So what is the biblical basis of these words? As I said earlier, the bible passages from which these words emerged came from each participant. I only know the three bible passages that were talked about in the group I was in for that session. Whilst I am confident that these Values words arose from within a broad discussion where the bible was absolutely front and centre, I can’t answer the question with any certainty. I could, however, quite easily find bible stories that justify the words that we have chosen, but I don’t think that was the point of the question. But if anyone wants me to do, please do let me know.
And finally, what do we mean by these words? The clergy team have discussed whether we should provide an answer to this question – dictionary definitions, if you like – the “right” understanding of what we mean by inclusive, generous and life-giving. We concluded that that is not the right way forward. I suspect many of us share a common understanding of what is at the heart of each of those words; so it is at the edges where any discussion about meaning would have to take place.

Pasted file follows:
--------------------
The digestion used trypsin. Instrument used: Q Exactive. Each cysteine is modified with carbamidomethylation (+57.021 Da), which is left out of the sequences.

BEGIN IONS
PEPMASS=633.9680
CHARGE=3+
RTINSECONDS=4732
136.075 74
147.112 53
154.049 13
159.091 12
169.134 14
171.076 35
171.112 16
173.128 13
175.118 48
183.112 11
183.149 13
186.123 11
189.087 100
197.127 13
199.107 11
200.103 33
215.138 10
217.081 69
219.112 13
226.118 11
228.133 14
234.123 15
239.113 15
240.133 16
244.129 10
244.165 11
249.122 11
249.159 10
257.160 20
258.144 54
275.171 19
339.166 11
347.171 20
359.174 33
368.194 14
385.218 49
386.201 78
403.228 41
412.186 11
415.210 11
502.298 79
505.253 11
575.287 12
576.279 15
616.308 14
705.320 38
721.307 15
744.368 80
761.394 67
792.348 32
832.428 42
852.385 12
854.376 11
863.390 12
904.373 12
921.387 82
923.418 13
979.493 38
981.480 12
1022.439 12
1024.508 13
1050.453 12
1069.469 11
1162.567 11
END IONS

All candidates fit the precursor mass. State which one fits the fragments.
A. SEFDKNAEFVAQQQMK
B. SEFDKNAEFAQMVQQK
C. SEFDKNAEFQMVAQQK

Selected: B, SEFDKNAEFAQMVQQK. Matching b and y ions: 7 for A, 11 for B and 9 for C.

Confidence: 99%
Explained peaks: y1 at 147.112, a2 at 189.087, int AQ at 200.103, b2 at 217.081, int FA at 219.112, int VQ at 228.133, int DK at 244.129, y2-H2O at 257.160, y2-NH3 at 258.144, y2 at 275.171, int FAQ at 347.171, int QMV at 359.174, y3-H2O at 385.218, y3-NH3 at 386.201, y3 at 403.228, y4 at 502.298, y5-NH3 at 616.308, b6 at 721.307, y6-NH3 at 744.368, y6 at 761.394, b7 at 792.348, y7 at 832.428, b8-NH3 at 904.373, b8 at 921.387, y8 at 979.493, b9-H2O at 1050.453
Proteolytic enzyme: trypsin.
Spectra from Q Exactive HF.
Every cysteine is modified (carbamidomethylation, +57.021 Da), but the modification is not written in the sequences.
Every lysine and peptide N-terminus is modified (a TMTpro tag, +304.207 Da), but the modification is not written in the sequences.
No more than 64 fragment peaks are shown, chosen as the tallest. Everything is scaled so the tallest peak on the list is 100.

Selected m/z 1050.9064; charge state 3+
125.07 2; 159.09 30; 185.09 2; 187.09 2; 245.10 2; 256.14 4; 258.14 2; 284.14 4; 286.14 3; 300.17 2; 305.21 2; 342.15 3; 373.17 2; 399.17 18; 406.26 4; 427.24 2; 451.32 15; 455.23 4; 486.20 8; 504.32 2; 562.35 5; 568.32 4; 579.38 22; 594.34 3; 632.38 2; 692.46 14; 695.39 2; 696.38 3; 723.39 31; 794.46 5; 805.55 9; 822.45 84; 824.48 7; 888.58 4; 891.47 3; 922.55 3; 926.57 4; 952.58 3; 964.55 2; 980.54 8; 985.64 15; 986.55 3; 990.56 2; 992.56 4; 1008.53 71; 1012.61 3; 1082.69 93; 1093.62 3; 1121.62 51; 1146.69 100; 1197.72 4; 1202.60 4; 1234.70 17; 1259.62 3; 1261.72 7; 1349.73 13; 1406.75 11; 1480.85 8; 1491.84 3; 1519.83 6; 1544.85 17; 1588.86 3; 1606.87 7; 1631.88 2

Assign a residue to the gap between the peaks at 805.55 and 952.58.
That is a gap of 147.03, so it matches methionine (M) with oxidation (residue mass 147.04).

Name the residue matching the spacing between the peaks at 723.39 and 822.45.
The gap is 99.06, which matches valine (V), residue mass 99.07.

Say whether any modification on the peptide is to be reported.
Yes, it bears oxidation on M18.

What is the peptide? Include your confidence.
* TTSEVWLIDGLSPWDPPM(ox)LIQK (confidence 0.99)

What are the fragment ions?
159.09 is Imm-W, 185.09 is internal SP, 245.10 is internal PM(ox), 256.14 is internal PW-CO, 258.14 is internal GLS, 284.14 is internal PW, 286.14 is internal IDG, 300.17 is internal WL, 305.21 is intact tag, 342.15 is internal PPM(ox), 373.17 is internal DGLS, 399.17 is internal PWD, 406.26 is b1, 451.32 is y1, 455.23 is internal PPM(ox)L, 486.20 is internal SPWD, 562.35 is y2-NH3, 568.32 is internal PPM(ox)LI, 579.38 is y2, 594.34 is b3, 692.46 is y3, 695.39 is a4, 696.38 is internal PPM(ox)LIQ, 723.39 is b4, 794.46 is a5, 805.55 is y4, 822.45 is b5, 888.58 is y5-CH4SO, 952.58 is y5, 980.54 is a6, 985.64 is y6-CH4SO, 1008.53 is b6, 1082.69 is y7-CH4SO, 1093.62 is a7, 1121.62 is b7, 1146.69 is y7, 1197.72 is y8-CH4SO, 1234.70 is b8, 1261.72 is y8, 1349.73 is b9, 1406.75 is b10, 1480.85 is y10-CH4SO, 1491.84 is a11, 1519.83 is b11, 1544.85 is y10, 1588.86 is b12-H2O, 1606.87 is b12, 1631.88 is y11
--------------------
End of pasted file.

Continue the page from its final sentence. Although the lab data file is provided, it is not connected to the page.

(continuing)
So let’s discuss it. Let’s travel to the edge of meaning and see what we find there. Let’s get the Mothers’ Union to say what they think they mean and put it alongside the meaning of Bell Ringers and Brownies, then compare it to the meaning given to it by Servers and the Sidesmen, then find out what Clergy, Kids and Coffee Drinkers think they mean.
In other words, let’s talk to one another about these words. Let’s find out from one another what they mean to us and what they might mean for us. Let’s see how they have formed us and fashioned us, and how they can shape us and transform us … so that we may be and may become ever more
inclusive, generous and life-giving